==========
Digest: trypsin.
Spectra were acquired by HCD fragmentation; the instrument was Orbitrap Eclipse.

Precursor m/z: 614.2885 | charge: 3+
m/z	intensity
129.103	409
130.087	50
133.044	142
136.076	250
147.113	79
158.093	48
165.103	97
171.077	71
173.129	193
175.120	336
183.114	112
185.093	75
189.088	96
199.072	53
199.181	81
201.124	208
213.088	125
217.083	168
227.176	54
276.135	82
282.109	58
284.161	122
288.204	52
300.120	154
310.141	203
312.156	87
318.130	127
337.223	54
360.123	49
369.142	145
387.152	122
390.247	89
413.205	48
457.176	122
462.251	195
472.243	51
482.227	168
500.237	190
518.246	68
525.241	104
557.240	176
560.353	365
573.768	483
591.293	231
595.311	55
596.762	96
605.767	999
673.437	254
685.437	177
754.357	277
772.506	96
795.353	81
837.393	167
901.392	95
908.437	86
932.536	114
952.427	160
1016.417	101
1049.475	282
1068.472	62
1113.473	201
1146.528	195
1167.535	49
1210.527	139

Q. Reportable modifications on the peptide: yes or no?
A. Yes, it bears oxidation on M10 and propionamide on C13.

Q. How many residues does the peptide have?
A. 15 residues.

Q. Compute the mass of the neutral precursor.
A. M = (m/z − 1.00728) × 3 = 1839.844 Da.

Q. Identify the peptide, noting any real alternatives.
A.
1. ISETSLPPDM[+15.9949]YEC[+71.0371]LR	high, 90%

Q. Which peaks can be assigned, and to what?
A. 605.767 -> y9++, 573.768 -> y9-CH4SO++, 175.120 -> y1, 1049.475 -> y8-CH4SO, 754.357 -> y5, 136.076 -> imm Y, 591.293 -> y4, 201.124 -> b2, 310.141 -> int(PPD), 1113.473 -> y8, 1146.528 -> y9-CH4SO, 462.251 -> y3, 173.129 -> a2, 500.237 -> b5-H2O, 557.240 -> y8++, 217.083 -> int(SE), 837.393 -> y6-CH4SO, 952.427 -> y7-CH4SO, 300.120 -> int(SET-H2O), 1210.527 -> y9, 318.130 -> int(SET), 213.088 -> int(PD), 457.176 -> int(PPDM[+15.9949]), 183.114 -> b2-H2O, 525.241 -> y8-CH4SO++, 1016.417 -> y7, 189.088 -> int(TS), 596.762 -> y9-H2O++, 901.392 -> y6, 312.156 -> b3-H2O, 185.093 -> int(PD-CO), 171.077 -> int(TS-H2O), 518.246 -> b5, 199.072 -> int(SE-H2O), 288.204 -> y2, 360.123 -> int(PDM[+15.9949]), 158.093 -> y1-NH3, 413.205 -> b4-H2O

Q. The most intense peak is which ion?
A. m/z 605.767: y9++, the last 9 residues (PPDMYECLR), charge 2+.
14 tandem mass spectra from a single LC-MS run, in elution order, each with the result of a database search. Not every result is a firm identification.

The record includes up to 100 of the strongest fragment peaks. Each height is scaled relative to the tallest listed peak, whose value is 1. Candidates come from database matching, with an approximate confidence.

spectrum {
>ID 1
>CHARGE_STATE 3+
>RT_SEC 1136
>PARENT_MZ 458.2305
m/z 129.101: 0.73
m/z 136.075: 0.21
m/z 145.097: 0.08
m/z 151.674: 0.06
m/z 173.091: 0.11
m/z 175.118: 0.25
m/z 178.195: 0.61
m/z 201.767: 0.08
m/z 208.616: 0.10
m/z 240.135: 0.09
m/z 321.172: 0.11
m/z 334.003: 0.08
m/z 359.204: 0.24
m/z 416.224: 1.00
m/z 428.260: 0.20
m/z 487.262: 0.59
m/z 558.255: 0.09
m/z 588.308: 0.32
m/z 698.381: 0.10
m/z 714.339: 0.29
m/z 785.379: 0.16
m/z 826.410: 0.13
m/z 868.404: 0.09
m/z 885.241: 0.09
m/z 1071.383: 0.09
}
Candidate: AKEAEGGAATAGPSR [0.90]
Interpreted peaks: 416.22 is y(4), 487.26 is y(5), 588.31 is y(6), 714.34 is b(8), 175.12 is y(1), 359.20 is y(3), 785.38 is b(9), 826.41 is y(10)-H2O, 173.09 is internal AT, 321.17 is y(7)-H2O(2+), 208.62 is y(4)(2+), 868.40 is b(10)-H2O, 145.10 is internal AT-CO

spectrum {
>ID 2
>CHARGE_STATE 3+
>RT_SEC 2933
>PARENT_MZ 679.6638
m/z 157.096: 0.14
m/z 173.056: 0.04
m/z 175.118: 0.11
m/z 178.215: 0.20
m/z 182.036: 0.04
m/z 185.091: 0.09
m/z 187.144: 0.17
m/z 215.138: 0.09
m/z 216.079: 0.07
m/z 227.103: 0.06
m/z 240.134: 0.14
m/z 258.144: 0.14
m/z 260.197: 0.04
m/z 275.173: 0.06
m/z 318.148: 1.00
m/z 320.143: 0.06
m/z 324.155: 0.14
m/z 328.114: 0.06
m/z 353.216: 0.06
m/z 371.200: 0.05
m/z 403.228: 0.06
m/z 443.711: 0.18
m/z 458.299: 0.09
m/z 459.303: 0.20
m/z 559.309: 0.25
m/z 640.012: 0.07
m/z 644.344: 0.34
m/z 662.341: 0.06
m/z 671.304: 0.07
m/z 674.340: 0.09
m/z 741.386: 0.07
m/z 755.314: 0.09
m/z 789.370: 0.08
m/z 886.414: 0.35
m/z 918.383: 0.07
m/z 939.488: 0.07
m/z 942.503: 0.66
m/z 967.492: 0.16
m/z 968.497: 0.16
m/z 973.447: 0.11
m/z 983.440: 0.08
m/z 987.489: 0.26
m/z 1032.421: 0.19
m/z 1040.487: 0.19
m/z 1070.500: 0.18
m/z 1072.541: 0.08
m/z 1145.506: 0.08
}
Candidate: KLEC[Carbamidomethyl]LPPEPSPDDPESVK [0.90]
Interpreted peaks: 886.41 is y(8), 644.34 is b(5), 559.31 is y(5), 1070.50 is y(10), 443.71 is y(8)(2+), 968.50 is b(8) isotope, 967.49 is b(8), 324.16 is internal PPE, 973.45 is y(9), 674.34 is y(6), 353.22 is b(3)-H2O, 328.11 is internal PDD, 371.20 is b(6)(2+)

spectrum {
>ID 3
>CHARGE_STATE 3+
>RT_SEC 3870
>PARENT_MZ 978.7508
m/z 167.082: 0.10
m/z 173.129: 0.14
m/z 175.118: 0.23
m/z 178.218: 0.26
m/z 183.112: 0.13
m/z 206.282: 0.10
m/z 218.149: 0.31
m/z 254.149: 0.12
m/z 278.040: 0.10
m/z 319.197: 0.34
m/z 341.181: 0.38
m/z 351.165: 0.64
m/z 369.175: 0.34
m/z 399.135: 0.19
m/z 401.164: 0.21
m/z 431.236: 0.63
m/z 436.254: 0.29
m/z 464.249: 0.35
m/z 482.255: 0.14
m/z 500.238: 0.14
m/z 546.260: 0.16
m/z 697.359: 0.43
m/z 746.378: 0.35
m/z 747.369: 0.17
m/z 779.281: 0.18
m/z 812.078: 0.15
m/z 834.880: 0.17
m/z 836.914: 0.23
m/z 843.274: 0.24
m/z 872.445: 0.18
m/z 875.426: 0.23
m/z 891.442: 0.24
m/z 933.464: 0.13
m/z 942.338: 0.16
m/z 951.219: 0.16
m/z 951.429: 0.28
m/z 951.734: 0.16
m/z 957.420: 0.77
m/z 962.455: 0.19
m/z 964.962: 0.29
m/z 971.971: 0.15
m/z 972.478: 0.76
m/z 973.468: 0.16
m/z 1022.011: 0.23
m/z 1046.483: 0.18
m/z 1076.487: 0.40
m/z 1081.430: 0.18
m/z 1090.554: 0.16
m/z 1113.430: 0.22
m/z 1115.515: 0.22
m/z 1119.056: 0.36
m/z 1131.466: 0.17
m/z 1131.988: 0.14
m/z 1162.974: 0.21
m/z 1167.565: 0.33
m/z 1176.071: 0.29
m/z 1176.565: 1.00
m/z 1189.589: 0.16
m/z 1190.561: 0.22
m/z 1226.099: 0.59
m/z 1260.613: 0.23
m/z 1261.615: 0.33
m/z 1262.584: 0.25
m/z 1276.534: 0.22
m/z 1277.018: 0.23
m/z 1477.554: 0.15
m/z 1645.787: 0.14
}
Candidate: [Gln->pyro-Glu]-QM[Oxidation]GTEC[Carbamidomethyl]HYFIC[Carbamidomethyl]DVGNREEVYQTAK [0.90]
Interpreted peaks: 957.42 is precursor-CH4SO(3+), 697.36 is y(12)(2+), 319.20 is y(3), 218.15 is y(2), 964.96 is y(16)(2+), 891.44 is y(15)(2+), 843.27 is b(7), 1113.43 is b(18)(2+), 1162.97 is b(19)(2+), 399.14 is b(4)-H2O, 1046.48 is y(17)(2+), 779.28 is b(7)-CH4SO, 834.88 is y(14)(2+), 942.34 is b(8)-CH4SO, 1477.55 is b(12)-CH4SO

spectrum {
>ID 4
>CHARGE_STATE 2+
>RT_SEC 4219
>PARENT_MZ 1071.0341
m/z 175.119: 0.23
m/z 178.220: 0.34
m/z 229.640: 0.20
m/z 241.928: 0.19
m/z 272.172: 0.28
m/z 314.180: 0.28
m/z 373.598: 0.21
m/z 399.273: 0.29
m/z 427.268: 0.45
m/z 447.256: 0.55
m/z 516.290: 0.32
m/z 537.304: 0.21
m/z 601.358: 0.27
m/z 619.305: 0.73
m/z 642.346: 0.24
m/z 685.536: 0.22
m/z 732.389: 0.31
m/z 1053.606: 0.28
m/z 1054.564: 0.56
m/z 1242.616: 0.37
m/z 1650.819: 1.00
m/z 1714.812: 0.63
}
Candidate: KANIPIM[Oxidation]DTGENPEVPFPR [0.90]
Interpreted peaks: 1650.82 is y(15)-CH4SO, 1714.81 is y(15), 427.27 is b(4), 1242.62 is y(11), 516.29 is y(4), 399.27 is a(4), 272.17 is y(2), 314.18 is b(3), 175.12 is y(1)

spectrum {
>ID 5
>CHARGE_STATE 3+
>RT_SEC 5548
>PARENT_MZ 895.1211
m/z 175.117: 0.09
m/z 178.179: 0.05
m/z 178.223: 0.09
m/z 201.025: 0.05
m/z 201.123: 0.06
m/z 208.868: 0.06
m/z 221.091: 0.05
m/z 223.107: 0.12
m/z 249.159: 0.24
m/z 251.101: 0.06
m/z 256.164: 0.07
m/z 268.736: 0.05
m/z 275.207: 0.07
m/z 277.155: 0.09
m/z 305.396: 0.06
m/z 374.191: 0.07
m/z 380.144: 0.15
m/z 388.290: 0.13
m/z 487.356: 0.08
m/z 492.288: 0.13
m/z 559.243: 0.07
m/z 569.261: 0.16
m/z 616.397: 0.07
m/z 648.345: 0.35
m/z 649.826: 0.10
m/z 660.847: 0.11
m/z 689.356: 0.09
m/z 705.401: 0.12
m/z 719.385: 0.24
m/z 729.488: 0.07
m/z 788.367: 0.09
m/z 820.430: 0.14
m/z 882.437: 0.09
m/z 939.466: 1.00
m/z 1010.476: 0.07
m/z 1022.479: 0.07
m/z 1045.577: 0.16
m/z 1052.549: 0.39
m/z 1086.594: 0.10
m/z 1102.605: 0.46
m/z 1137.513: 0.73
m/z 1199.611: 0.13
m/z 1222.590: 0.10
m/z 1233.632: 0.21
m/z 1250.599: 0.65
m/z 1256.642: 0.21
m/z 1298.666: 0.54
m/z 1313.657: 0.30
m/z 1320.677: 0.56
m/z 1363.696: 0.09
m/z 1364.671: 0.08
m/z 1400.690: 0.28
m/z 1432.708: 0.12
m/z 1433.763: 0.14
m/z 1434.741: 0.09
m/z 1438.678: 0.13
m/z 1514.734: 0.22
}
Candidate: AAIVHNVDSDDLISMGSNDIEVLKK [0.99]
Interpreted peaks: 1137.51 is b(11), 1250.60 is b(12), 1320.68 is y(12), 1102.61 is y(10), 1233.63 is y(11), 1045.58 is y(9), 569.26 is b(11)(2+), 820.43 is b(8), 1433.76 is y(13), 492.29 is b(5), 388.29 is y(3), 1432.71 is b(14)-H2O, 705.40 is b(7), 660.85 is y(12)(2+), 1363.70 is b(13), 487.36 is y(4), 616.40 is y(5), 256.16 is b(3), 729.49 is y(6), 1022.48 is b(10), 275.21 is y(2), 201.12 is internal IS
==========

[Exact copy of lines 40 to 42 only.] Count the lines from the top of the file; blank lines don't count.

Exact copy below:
472.243	51
482.227	168
500.237	190